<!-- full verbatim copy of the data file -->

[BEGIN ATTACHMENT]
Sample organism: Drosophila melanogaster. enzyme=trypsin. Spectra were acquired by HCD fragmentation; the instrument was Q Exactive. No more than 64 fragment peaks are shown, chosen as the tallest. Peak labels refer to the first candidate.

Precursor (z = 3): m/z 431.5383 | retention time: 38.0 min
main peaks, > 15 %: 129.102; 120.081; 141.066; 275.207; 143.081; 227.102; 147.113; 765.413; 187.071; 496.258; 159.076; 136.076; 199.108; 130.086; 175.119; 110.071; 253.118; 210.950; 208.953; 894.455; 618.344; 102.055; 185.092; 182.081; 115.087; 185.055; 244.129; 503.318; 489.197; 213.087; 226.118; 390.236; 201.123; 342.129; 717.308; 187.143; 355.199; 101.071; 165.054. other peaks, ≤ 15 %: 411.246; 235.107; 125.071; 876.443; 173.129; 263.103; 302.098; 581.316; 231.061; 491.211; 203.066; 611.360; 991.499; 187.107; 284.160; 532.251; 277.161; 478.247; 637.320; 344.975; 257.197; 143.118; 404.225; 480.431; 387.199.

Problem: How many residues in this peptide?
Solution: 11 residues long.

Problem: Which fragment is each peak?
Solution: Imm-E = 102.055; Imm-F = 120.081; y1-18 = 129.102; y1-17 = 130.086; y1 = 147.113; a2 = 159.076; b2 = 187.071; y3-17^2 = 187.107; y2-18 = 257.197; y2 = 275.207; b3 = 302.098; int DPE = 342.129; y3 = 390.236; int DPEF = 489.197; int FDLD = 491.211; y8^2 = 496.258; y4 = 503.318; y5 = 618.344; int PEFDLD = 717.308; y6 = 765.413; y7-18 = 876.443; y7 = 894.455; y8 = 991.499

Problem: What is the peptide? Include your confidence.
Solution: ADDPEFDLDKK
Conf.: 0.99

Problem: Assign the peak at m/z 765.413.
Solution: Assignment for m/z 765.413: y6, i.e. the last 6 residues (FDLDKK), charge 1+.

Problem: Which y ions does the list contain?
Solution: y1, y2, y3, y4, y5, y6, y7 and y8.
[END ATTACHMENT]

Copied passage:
Sample organism: Drosophila melanogaster. enzyme=trypsin. Spectra were acquired by HCD fragmentation; the instrument was Q Exactive. No more than 64 fragment peaks are shown, chosen as the tallest. Peak labels refer to the first candidate.

Precursor (z = 3): m/z 431.5383 | retention time: 38.0 min
main peaks, > 15 %: 129.102; 120.081; 141.066; 275.207; 143.081; 227.102; 147.113; 765.413; 187.071; 496.258; 159.076; 136.076; 199.108; 130.086; 175.119; 110.071; 253.118; 210.950; 208.953; 894.455; 618.344; 102.055; 185.092; 182.081; 115.087; 185.055; 244.129; 503.318; 489.197; 213.087; 226.118; 390.236; 201.123; 342.129; 717.308; 187.143; 355.199; 101.071; 165.054. other peaks, ≤ 15 %: 411.246; 235.107; 125.071; 876.443; 173.129; 263.103; 302.098; 581.316; 231.061; 491.211; 203.066; 611.360; 991.499; 187.107; 284.160; 532.251; 277.161; 478.247; 637.320; 344.975; 257.197; 143.118; 404.225; 480.431; 387.199.

Problem: How many residues in this peptide?
Solution: 11 residues long.

Problem: Which fragment is each peak?
Solution: Imm-E = 102.055; Imm-F = 120.081; y1-18 = 129.102; y1-17 = 130.086; y1 = 147.113; a2 = 159.076; b2 = 187.071; y3-17^2 = 187.107; y2-18 = 257.197; y2 = 275.207; b3 = 302.098; int DPE = 342.129; y3 = 390.236; int DPEF = 489.197; int FDLD = 491.211; y8^2 = 496.258; y4 = 503.318; y5 = 618.344; int PEFDLD = 717.308; y6 = 765.413; y7-18 = 876.443; y7 = 894.455; y8 = 991.499

Problem: What is the peptide? Include your confidence.
Solution: ADDPEFDLDKK
Conf.: 0.99

Problem: Assign the peak at m/z 765.413.
Solution: Assignment for m/z 765.413: y6, i.e. the last 6 residues (FDLDKK), charge 1+.

Problem: Which y ions does the list contain?
Solution: y1, y2, y3, y4, y5, y6, y7 and y8.